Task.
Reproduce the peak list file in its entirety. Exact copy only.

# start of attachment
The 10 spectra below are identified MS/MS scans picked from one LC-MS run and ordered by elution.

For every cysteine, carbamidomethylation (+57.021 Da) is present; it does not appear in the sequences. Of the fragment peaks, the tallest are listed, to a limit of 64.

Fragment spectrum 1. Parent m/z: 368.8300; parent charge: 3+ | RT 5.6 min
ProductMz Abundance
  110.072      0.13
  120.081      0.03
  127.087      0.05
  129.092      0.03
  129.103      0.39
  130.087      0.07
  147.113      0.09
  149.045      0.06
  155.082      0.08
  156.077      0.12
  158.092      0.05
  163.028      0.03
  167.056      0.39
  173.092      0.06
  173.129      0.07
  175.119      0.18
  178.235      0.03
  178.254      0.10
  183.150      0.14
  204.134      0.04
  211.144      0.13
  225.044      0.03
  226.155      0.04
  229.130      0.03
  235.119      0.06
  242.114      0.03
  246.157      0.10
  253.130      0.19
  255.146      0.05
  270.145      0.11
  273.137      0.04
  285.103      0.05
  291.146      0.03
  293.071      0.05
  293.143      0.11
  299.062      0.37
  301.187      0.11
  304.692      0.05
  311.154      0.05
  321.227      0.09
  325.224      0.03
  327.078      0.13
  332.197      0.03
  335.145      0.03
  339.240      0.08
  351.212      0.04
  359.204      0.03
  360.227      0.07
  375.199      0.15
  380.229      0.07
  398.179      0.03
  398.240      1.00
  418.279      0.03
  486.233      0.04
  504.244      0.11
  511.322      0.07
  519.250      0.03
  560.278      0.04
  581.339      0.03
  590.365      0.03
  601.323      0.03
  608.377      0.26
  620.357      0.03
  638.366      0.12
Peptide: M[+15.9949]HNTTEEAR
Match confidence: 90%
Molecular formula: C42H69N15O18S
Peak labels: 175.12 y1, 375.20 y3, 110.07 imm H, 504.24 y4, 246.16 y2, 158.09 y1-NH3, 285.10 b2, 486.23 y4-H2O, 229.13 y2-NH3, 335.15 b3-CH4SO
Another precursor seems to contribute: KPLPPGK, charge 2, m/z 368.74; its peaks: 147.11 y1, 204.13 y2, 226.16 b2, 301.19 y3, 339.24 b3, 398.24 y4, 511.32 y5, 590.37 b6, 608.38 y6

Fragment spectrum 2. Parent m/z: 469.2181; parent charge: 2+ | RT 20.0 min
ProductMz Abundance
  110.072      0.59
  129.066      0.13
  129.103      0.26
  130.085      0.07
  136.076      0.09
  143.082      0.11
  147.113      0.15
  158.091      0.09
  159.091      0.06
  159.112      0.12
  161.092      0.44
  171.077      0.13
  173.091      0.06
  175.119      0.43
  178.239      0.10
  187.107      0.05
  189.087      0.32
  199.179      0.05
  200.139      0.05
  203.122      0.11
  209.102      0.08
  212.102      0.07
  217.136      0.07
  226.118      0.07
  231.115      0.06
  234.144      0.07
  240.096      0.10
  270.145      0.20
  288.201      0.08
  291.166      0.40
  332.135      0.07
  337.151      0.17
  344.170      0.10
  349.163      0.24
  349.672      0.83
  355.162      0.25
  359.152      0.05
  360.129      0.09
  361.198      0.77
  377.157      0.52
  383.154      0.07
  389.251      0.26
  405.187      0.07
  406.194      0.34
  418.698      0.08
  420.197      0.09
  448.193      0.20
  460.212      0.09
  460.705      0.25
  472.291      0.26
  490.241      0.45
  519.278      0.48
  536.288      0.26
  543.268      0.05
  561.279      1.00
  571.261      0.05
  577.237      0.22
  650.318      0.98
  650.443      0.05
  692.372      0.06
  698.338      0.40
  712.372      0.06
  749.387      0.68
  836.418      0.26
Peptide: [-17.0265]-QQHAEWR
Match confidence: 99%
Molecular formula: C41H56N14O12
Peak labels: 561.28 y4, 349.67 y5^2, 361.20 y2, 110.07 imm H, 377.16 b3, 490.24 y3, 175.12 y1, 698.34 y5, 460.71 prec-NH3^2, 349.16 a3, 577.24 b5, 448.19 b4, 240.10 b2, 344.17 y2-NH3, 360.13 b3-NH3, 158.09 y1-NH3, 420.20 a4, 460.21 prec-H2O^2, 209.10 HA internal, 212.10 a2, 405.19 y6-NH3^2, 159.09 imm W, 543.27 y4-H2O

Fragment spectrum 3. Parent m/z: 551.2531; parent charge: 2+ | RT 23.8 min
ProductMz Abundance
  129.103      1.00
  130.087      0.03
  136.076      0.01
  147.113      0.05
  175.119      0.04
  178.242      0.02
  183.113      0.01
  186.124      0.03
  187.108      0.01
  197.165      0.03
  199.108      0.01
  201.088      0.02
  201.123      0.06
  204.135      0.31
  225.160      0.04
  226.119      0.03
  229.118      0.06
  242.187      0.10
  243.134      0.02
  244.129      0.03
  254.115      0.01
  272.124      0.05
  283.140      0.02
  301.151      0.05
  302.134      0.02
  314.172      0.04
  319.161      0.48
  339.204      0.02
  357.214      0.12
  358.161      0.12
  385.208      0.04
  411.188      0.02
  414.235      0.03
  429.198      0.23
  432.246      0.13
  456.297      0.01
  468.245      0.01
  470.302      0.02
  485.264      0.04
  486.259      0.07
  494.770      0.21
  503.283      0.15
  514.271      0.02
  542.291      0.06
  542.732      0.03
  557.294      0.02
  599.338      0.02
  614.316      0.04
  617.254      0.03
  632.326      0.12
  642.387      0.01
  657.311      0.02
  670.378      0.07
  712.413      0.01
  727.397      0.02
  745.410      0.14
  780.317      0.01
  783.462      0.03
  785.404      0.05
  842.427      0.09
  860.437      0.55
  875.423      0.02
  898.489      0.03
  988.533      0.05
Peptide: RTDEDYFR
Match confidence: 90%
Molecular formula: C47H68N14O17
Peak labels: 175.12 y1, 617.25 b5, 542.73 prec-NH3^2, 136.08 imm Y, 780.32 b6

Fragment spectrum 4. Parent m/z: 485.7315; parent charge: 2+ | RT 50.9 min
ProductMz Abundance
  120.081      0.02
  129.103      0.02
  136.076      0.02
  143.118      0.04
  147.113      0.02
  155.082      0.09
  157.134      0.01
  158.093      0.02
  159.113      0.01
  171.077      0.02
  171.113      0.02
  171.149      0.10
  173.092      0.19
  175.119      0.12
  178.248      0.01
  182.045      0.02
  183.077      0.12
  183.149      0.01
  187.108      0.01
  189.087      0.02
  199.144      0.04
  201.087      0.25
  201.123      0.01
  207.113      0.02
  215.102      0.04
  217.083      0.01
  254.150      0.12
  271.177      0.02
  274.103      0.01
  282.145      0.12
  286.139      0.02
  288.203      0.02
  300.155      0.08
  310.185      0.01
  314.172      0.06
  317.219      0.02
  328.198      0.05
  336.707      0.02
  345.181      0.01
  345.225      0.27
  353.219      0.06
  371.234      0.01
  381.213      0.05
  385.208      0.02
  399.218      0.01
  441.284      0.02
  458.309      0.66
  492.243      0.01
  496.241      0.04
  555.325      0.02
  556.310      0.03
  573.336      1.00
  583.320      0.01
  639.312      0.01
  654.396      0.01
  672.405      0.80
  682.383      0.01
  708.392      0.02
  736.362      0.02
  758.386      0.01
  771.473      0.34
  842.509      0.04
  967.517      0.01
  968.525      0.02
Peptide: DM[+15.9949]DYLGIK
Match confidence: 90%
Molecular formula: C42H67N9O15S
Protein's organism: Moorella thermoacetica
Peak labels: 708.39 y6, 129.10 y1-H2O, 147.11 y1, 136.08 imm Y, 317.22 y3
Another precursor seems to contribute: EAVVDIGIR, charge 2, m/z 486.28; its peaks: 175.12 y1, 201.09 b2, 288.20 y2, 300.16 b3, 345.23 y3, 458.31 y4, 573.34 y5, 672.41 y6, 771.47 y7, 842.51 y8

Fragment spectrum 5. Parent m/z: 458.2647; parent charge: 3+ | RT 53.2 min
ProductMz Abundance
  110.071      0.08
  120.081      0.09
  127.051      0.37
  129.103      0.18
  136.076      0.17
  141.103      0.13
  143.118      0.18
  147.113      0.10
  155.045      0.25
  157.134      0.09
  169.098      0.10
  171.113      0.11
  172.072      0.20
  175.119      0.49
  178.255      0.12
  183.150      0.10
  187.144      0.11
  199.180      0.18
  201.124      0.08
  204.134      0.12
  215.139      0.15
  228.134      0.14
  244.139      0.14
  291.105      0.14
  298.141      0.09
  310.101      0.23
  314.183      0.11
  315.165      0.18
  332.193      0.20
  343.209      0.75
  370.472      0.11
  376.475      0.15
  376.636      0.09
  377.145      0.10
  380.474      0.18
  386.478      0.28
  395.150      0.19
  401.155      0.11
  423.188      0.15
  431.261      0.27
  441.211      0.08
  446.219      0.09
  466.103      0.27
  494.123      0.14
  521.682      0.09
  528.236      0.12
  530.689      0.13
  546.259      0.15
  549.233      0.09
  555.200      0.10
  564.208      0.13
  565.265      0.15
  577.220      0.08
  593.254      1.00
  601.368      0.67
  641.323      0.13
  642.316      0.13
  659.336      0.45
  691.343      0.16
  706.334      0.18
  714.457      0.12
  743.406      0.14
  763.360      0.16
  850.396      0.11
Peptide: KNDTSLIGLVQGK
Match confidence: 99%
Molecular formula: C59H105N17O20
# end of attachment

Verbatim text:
The 10 spectra below are identified MS/MS scans picked from one LC-MS run and ordered by elution.

For every cysteine, carbamidomethylation (+57.021 Da) is present; it does not appear in the sequences. Of the fragment peaks, the tallest are listed, to a limit of 64.

Fragment spectrum 1. Parent m/z: 368.8300; parent charge: 3+ | RT 5.6 min
ProductMz Abundance
  110.072      0.13
  120.081      0.03
  127.087      0.05
  129.092      0.03
  129.103      0.39
  130.087      0.07
  147.113      0.09
  149.045      0.06
  155.082      0.08
  156.077      0.12
  158.092      0.05
  163.028      0.03
  167.056      0.39
  173.092      0.06
  173.129      0.07
  175.119      0.18
  178.235      0.03
  178.254      0.10
  183.150      0.14
  204.134      0.04
  211.144      0.13
  225.044      0.03
  226.155      0.04
  229.130      0.03
  235.119      0.06
  242.114      0.03
  246.157      0.10
  253.130      0.19
  255.146      0.05
  270.145      0.11
  273.137      0.04
  285.103      0.05
  291.146      0.03
  293.071      0.05
  293.143      0.11
  299.062      0.37
  301.187      0.11
  304.692      0.05
  311.154      0.05
  321.227      0.09
  325.224      0.03
  327.078      0.13
  332.197      0.03
  335.145      0.03
  339.240      0.08
  351.212      0.04
  359.204      0.03
  360.227      0.07
  375.199      0.15
  380.229      0.07
  398.179      0.03
  398.240      1.00
  418.279      0.03
  486.233      0.04
  504.244      0.11
  511.322      0.07
  519.250      0.03
  560.278      0.04
  581.339      0.03
  590.365      0.03
  601.323      0.03
  608.377      0.26
  620.357      0.03
  638.366      0.12
Peptide: M[+15.9949]HNTTEEAR
Match confidence: 90%
Molecular formula: C42H69N15O18S
Peak labels: 175.12 y1, 375.20 y3, 110.07 imm H, 504.24 y4, 246.16 y2, 158.09 y1-NH3, 285.10 b2, 486.23 y4-H2O, 229.13 y2-NH3, 335.15 b3-CH4SO
Another precursor seems to contribute: KPLPPGK, charge 2, m/z 368.74; its peaks: 147.11 y1, 204.13 y2, 226.16 b2, 301.19 y3, 339.24 b3, 398.24 y4, 511.32 y5, 590.37 b6, 608.38 y6

Fragment spectrum 2. Parent m/z: 469.2181; parent charge: 2+ | RT 20.0 min
ProductMz Abundance
  110.072      0.59
  129.066      0.13
  129.103      0.26
  130.085      0.07
  136.076      0.09
  143.082      0.11
  147.113      0.15
  158.091      0.09
  159.091      0.06
  159.112      0.12
  161.092      0.44
  171.077      0.13
  173.091      0.06
  175.119      0.43
  178.239      0.10
  187.107      0.05
  189.087      0.32
  199.179      0.05
  200.139      0.05
  203.122      0.11
  209.102      0.08
  212.102      0.07
  217.136      0.07
  226.118      0.07
  231.115      0.06
  234.144      0.07
  240.096      0.10
  270.145      0.20
  288.201      0.08
  291.166      0.40
  332.135      0.07
  337.151      0.17
  344.170      0.10
  349.163      0.24
  349.672      0.83
  355.162      0.25
  359.152      0.05
  360.129      0.09
  361.198      0.77
  377.157      0.52
  383.154      0.07
  389.251      0.26
  405.187      0.07
  406.194      0.34
  418.698      0.08
  420.197      0.09
  448.193      0.20
  460.212      0.09
  460.705      0.25
  472.291      0.26
  490.241      0.45
  519.278      0.48
  536.288      0.26
  543.268      0.05
  561.279      1.00
  571.261      0.05
  577.237      0.22
  650.318      0.98
  650.443      0.05
  692.372      0.06
  698.338      0.40
  712.372      0.06
  749.387      0.68
  836.418      0.26
Peptide: [-17.0265]-QQHAEWR
Match confidence: 99%
Molecular formula: C41H56N14O12
Peak labels: 561.28 y4, 349.67 y5^2, 361.20 y2, 110.07 imm H, 377.16 b3, 490.24 y3, 175.12 y1, 698.34 y5, 460.71 prec-NH3^2, 349.16 a3, 577.24 b5, 448.19 b4, 240.10 b2, 344.17 y2-NH3, 360.13 b3-NH3, 158.09 y1-NH3, 420.20 a4, 460.21 prec-H2O^2, 209.10 HA internal, 212.10 a2, 405.19 y6-NH3^2, 159.09 imm W, 543.27 y4-H2O

Fragment spectrum 3. Parent m/z: 551.2531; parent charge: 2+ | RT 23.8 min
ProductMz Abundance
  129.103      1.00
  130.087      0.03
  136.076      0.01
  147.113      0.05
  175.119      0.04
  178.242      0.02
  183.113      0.01
  186.124      0.03
  187.108      0.01
  197.165      0.03
  199.108      0.01
  201.088      0.02
  201.123      0.06
  204.135      0.31
  225.160      0.04
  226.119      0.03
  229.118      0.06
  242.187      0.10
  243.134      0.02
  244.129      0.03
  254.115      0.01
  272.124      0.05
  283.140      0.02
  301.151      0.05
  302.134      0.02
  314.172      0.04
  319.161      0.48
  339.204      0.02
  357.214      0.12
  358.161      0.12
  385.208      0.04
  411.188      0.02
  414.235      0.03
  429.198      0.23
  432.246      0.13
  456.297      0.01
  468.245      0.01
  470.302      0.02
  485.264      0.04
  486.259      0.07
  494.770      0.21
  503.283      0.15
  514.271      0.02
  542.291      0.06
  542.732      0.03
  557.294      0.02
  599.338      0.02
  614.316      0.04
  617.254      0.03
  632.326      0.12
  642.387      0.01
  657.311      0.02
  670.378      0.07
  712.413      0.01
  727.397      0.02
  745.410      0.14
  780.317      0.01
  783.462      0.03
  785.404      0.05
  842.427      0.09
  860.437      0.55
  875.423      0.02
  898.489      0.03
  988.533      0.05
Peptide: RTDEDYFR
Match confidence: 90%
Molecular formula: C47H68N14O17
Peak labels: 175.12 y1, 617.25 b5, 542.73 prec-NH3^2, 136.08 imm Y, 780.32 b6

Fragment spectrum 4. Parent m/z: 485.7315; parent charge: 2+ | RT 50.9 min
ProductMz Abundance
  120.081      0.02
  129.103      0.02
  136.076      0.02
  143.118      0.04
  147.113      0.02
  155.082      0.09
  157.134      0.01
  158.093      0.02
  159.113      0.01
  171.077      0.02
  171.113      0.02
  171.149      0.10
  173.092      0.19
  175.119      0.12
  178.248      0.01
  182.045      0.02
  183.077      0.12
  183.149      0.01
  187.108      0.01
  189.087      0.02
  199.144      0.04
  201.087      0.25
  201.123      0.01
  207.113      0.02
  215.102      0.04
  217.083      0.01
  254.150      0.12
  271.177      0.02
  274.103      0.01
  282.145      0.12
  286.139      0.02
  288.203      0.02
  300.155      0.08
  310.185      0.01
  314.172      0.06
  317.219      0.02
  328.198      0.05
  336.707      0.02
  345.181      0.01
  345.225      0.27
  353.219      0.06
  371.234      0.01
  381.213      0.05
  385.208      0.02
  399.218      0.01
  441.284      0.02
  458.309      0.66
  492.243      0.01
  496.241      0.04
  555.325      0.02
  556.310      0.03
  573.336      1.00
  583.320      0.01
  639.312      0.01
  654.396      0.01
  672.405      0.80
  682.383      0.01
  708.392      0.02
  736.362      0.02
  758.386      0.01
  771.473      0.34
  842.509      0.04
  967.517      0.01
  968.525      0.02
Peptide: DM[+15.9949]DYLGIK
Match confidence: 90%
Molecular formula: C42H67N9O15S
Protein's organism: Moorella thermoacetica
Peak labels: 708.39 y6, 129.10 y1-H2O, 147.11 y1, 136.08 imm Y, 317.22 y3
Another precursor seems to contribute: EAVVDIGIR, charge 2, m/z 486.28; its peaks: 175.12 y1, 201.09 b2, 288.20 y2, 300.16 b3, 345.23 y3, 458.31 y4, 573.34 y5, 672.41 y6, 771.47 y7, 842.51 y8

Fragment spectrum 5. Parent m/z: 458.2647; parent charge: 3+ | RT 53.2 min
ProductMz Abundance
  110.071      0.08
  120.081      0.09
  127.051      0.37
  129.103      0.18
  136.076      0.17
  141.103      0.13
  143.118      0.18
  147.113      0.10
  155.045      0.25
  157.134      0.09
  169.098      0.10
  171.113      0.11
  172.072      0.20
  175.119      0.49
  178.255      0.12
  183.150      0.10
  187.144      0.11
  199.180      0.18
  201.124      0.08
  204.134      0.12
  215.139      0.15
  228.134      0.14
  244.139      0.14
  291.105      0.14
  298.141      0.09
  310.101      0.23
  314.183      0.11
  315.165      0.18
  332.193      0.20
  343.209      0.75
  370.472      0.11
  376.475      0.15
  376.636      0.09
  377.145      0.10
  380.474      0.18
  386.478      0.28
  395.150      0.19
  401.155      0.11
  423.188      0.15
  431.261      0.27
  441.211      0.08
  446.219      0.09
  466.103      0.27
  494.123      0.14
  521.682      0.09
  528.236      0.12
  530.689      0.13
  546.259      0.15
  549.233      0.09
  555.200      0.10
  564.208      0.13
  565.265      0.15
  577.220      0.08
  593.254      1.00
  601.368      0.67
  641.323      0.13
  642.316      0.13
  659.336      0.45
  691.343      0.16
  706.334      0.18
  714.457      0.12
  743.406      0.14
  763.360      0.16
  850.396      0.11
Peptide: KNDTSLIGLVQGK
Match confidence: 99%
Molecular formula: C59H105N17O20